Significant Support for Rights of LGBTQ+ among Urban Indians: Ipsos LGBTQ+ Pride 2021 Global Survey
Significant Support for Rights of LGBTQ+ among Urban Indians: Ipsos LGBTQ+ Pride 2021 Global Survey; 56% urban Indians say their views are different from what they were 5 years ago
The Supreme Court of India passed the landmark decision in 2018 of scrapping Article 377 and for decriminalization of homosexuality and treating homosexuals with dignity; June is celebrated every year as Pride Month and to mark the occasion Ipsos conducted a 27 market LGBTQ + Pride Survey among 19,069 global citizens. The survey shows significant support for the rights of homosexuals among urban Indians – 2 in 3 urban Indians (66%) believe same sex couples should have same rights to adopt children as heterosexual couples (61% global citizens too display similar views); 3 in 5 (62%) urban Indians believe same sex couples are as likely as other parents to successfully raise children (62% global citizens support this view).
At least 4 in 10 (44%) urban Indians believe same sex couples should be allowed to marry legally and 14% feel same sex couples should be allowed some legal status but not marry. While 25 declined to comment, only 18% opposed it.
Interestingly, 56% urban Indians say their views are different about homosexuality, of what they were 5 years ago.
“We see a growing acceptance and support for LGBTQ+ community among urban Indians, and most of the changes have come about after the doing away of article 377 by the apex court; the stigma has started to wane with more people coming out in the open about their sexual orientation and support and acceptance increasing,” says Amit Adarkar, CEO, Ipsos India.
Engagement in activities of LGBTQ Community
At least 21% urban Indians claim they have attended a public event in support of LGBT people (a Pride March); 18% have attended the wedding of a same sex couple; at least 19% have visited a bar or a night club that caters primarily to LGBT people; and 30% claim to have spoken out against someone who was being prejudiced against LGBT people.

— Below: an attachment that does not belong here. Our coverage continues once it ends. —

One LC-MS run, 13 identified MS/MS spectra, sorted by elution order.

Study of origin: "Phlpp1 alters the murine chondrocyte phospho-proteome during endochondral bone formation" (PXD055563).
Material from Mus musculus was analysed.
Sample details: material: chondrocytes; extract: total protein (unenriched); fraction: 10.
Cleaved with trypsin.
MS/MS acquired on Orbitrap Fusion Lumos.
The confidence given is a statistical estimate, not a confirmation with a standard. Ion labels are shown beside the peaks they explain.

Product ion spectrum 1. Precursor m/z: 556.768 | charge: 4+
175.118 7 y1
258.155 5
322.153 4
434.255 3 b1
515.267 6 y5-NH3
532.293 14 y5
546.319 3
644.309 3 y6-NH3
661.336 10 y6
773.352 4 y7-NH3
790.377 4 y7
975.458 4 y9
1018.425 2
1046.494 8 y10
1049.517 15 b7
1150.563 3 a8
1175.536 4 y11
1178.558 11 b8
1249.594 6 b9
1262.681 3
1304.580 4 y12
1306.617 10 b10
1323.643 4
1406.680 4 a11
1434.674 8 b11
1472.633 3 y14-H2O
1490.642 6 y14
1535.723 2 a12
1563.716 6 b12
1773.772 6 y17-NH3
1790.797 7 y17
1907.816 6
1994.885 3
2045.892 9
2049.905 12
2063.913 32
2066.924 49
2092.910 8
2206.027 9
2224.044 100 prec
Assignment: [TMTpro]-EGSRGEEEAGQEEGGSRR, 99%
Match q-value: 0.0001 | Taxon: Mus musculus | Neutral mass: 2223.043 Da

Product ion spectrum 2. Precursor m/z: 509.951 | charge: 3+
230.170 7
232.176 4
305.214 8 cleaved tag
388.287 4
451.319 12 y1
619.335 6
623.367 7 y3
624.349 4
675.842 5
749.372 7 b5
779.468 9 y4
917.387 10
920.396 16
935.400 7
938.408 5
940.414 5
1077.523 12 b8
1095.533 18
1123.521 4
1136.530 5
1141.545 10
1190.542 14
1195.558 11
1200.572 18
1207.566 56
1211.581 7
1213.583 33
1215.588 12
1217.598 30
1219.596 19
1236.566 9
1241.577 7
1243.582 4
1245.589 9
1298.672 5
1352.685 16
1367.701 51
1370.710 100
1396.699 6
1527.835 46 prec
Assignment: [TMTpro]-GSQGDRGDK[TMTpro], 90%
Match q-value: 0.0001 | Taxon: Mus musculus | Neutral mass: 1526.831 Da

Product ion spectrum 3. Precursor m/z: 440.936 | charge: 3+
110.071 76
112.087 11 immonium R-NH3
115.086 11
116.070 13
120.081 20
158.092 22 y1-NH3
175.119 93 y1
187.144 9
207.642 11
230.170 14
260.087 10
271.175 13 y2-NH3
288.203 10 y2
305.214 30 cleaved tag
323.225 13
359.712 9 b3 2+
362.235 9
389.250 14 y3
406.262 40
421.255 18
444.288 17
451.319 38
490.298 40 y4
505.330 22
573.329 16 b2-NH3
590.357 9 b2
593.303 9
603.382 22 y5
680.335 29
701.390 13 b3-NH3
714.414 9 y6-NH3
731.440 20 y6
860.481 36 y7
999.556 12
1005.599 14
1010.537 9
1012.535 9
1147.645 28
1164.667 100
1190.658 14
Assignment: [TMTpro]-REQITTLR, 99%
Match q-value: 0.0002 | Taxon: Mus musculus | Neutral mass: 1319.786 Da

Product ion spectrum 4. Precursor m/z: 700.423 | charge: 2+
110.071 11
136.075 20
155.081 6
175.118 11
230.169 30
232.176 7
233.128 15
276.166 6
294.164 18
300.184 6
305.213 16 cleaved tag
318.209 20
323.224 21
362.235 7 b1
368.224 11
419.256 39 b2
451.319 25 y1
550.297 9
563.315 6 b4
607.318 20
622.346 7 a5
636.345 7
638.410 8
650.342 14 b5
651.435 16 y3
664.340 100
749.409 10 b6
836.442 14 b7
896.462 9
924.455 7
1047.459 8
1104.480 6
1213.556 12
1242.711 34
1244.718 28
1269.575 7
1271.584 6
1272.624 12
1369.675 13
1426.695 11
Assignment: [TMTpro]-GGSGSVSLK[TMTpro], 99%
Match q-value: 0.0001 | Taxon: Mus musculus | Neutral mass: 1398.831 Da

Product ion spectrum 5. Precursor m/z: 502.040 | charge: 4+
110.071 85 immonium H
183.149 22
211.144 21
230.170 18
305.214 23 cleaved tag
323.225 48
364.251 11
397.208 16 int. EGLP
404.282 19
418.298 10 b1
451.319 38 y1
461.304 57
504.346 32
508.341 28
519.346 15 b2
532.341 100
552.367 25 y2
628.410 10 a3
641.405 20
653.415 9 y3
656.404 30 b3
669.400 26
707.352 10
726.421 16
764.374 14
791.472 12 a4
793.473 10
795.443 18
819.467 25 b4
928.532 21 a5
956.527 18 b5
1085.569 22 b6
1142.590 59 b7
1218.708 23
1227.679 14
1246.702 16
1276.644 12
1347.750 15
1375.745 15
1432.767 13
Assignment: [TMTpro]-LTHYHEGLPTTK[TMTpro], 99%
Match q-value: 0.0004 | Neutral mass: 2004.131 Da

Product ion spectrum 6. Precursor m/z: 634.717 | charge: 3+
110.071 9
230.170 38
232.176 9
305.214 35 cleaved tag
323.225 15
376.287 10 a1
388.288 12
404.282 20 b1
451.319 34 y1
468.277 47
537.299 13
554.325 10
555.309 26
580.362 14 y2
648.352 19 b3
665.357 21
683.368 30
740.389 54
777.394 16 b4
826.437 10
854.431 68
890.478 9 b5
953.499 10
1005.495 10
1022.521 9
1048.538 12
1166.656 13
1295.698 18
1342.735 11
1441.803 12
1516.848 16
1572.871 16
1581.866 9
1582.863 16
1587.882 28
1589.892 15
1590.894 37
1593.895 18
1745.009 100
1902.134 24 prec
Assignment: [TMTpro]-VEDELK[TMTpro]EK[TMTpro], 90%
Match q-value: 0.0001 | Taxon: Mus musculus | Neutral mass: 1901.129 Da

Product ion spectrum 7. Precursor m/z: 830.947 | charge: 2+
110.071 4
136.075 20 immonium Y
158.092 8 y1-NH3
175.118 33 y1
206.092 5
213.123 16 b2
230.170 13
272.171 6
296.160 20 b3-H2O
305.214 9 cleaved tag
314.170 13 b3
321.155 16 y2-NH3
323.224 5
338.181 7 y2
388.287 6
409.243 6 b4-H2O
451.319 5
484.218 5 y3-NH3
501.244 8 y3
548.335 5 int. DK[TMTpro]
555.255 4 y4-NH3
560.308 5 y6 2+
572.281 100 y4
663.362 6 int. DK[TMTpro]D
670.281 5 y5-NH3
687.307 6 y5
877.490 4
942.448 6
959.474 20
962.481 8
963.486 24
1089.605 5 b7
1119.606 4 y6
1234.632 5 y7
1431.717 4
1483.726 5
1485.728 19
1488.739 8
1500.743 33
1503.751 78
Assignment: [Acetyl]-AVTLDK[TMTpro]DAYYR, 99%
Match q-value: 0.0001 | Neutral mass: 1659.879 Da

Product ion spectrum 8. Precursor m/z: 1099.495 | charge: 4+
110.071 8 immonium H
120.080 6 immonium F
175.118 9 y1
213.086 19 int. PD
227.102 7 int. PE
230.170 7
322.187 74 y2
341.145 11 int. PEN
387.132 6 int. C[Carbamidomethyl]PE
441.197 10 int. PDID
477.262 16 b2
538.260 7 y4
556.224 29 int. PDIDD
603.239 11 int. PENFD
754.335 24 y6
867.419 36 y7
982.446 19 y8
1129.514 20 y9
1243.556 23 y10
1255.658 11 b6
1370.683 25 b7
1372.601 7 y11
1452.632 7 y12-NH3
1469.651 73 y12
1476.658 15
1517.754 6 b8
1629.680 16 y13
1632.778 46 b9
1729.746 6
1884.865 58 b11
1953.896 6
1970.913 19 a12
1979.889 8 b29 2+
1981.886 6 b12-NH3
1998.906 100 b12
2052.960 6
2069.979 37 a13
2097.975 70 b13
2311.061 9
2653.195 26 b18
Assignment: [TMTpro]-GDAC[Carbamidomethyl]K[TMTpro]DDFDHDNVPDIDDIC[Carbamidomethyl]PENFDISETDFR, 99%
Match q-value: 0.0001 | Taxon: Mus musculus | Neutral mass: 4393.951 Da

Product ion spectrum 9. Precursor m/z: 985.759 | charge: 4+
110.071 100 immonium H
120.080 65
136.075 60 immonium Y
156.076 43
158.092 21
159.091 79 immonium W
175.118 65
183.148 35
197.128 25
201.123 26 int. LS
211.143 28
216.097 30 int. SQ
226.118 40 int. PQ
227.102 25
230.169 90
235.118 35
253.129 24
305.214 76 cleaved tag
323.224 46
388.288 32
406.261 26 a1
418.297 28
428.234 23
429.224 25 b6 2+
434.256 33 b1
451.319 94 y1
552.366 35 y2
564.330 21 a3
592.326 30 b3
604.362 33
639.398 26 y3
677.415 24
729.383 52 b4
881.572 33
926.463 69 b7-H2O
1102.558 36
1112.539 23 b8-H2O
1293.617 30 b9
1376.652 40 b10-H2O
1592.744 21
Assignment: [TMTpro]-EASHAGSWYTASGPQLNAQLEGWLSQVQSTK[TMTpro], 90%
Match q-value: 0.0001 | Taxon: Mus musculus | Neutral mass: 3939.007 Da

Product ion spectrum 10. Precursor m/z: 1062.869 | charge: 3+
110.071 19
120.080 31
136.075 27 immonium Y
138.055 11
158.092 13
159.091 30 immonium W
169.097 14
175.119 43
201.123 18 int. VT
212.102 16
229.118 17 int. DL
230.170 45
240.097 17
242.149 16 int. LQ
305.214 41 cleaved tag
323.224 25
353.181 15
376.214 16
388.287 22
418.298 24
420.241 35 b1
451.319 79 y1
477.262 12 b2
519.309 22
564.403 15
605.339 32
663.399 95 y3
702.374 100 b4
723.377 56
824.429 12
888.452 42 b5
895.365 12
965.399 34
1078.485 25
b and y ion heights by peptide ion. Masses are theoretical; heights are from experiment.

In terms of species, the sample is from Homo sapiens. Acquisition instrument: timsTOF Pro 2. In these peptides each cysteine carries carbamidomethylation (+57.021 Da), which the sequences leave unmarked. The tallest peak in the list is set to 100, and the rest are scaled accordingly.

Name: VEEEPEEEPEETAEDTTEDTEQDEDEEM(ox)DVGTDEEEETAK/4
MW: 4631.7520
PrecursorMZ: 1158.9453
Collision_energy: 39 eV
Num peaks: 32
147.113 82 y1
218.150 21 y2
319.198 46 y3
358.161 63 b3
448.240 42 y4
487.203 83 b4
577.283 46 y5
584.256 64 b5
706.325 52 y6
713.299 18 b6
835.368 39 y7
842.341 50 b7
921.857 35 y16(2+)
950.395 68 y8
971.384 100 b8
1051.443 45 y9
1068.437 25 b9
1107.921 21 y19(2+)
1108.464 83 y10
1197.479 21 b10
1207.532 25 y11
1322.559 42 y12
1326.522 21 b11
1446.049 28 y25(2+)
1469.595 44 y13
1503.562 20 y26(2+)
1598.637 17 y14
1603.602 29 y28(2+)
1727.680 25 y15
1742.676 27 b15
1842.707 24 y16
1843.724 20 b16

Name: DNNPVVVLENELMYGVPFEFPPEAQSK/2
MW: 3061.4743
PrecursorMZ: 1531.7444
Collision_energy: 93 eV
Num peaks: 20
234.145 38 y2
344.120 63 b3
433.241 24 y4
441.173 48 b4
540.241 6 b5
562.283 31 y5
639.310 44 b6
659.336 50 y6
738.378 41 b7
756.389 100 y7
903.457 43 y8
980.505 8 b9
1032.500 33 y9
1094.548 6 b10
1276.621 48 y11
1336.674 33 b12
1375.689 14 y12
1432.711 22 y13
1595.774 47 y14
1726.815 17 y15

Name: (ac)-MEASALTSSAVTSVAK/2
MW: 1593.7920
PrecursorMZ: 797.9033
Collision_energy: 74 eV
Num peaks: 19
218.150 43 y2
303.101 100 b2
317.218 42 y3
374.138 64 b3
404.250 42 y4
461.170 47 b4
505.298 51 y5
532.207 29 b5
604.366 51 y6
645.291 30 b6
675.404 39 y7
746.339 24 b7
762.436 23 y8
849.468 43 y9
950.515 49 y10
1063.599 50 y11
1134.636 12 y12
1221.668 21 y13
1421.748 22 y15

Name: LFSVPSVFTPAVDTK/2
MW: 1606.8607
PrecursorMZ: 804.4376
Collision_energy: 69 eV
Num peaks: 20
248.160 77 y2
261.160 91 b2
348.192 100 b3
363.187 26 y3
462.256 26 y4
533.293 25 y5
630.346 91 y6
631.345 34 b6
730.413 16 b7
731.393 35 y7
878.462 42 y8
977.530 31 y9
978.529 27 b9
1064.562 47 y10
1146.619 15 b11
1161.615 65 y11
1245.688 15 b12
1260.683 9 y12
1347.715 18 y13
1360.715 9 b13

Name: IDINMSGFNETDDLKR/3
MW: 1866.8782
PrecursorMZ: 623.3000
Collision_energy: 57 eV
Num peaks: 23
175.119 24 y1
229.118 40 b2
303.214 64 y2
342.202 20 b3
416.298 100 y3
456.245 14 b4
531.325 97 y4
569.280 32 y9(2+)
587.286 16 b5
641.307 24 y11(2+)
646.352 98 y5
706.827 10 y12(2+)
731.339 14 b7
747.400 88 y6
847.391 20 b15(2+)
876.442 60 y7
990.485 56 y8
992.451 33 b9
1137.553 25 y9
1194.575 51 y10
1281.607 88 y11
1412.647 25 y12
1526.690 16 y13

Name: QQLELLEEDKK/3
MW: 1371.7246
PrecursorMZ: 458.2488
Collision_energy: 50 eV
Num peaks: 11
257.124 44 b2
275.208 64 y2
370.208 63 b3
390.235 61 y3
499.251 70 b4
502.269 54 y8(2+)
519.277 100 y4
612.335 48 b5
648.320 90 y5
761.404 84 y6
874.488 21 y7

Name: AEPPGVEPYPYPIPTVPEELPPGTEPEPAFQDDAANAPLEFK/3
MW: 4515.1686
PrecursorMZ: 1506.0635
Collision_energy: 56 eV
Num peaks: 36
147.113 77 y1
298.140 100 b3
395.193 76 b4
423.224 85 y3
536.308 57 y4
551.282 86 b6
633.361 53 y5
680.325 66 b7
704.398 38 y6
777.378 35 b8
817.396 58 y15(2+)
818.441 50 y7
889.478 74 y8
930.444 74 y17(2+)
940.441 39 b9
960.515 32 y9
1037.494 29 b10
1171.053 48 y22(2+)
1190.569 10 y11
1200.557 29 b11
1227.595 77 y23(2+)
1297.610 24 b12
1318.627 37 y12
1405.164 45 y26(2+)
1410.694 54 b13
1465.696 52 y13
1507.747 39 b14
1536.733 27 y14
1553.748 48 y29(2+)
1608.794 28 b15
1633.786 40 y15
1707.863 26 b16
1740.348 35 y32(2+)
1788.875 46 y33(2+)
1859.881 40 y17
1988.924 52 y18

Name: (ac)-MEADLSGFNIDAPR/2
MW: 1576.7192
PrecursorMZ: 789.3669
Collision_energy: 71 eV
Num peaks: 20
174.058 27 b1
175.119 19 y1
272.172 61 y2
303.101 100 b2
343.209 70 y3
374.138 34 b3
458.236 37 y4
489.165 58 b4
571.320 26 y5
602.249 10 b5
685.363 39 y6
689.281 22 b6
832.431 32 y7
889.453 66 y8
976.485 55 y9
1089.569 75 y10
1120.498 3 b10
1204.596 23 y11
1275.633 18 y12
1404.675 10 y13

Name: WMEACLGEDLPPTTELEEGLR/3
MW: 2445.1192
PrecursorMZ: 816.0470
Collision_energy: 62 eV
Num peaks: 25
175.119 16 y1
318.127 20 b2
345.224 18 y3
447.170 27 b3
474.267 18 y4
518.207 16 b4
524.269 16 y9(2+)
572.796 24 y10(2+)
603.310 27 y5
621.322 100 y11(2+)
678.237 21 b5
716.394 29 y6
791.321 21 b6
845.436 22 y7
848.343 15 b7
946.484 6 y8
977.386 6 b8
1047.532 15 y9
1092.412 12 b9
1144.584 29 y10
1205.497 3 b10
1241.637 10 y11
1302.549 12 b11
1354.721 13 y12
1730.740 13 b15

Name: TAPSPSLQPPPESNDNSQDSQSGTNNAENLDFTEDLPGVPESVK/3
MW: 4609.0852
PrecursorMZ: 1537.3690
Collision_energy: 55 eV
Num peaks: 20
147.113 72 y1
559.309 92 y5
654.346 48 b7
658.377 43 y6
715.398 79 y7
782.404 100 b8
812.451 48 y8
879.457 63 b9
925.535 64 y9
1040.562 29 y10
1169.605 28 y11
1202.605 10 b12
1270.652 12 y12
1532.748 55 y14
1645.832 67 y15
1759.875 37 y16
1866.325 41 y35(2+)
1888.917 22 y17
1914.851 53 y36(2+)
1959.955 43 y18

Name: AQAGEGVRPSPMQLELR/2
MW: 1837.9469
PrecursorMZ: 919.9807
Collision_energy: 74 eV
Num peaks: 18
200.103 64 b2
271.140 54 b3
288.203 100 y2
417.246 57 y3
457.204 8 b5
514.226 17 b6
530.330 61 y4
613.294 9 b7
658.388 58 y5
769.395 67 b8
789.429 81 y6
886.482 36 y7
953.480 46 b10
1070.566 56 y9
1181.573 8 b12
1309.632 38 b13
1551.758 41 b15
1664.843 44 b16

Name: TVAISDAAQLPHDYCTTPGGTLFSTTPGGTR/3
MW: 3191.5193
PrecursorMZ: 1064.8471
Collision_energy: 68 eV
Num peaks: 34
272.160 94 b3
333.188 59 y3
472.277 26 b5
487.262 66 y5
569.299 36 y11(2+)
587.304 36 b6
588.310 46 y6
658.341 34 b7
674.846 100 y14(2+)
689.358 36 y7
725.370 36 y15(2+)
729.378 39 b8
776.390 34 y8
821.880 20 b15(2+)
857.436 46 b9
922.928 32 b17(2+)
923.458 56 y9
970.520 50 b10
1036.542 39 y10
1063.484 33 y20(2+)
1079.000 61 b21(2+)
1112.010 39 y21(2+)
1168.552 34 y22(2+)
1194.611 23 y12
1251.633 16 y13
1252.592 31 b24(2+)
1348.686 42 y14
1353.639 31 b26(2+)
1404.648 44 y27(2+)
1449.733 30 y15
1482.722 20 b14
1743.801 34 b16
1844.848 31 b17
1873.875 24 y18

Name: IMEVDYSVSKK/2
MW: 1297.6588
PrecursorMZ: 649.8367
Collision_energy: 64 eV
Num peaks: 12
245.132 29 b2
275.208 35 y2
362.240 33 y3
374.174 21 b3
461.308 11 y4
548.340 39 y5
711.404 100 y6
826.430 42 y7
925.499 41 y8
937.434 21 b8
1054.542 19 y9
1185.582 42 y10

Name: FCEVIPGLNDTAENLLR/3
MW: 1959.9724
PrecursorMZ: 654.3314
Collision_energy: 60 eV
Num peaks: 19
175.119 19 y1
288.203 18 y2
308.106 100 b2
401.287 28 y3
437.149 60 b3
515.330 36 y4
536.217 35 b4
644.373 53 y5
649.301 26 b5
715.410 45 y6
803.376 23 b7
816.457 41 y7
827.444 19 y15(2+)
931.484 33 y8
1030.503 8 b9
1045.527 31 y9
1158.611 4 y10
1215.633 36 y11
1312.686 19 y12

Views on traits of LGBTQ
Almost 2 in 3 urban Indians (59%) have no qualms about LGBTQ people being open about sexual orientation or gender identity with everyone; 1 in 2 urban Indians (50%) also have no problems with openly lesbian, gay and bisexual athletes in sports teams; 55% urban Indians (highest globally) approve of more LGBTQ characters on TV, in films and advertising; but only 39% urban Indians approve of LGBTQ people displaying affection in public (PDA), kissing/ holding hands. Only 37% global citizens approve and only 5% Russians approve.
“Mindset change for urban Indians is coming about, in accepting the LGBTQ+ community, but PDA is a cultural thing and there is discomfort with openly displaying of affection even for straight individuals, not just for LGBTQ,” adds Adarkar.
About the Study
These are the results of a 27-market survey conducted by Ipsos on its Global Advisor online platform. Ipsos interviewed a total of 19,069 adults aged 18-74 in United States, Canada, Malaysia, South Africa, and Turkey, and 16-74 in 23 other markets between April 23 and May 7, 2021. The sample consists of approximately 1,000 individuals in each of Australia, Belgium, Brazil, Canada, China (mainland), France, Germany, Great Britain, Italy, Japan, Spain, and the U.S., and 500 individuals in each of Argentina, Chile, Colombia, Hungary, India, Malaysia, Mexico, the Netherlands, Peru, Poland, Russia, South Africa, South Korea, Sweden, and Turkey. The samples in Argentina, Australia, Belgium, Canada, France, Germany, Great Britain, Hungary, Italy, Japan, the Netherlands, Poland, South Korea, Spain, Sweden, and the U.S. can be taken as representative of these countries’ general adult population under the age of 75.The samples in Brazil, Chile, China (mainland), Colombia, India, Malaysia, Mexico, Peru, Russia, South Africa and Turkey are more urban, more educated, and/or more affluent than the general population. The survey results for these countries should be viewed as reflecting the views of the more “connected” segment of their population. The data is weighted so that each country’s sample composition best reflects the demographic profile of the adult population according to the most recent census data. Where results do not sum to 100 or the ‘difference’ appears to be +/-1 more/less than the actual, this may be due to rounding, multiple responses or the exclusion of don't know or not stated responses. The precision of Ipsos online polls is calculated using a credibility interval with a poll of 1,000 accurate to +/- 3.5 percentage points and of 500 accurate to +/- 4.8 percentage points. For more information on the Ipsos use of credibility intervals, please visit the Ipsos website. The publication of these findings abides by local rules and regulations.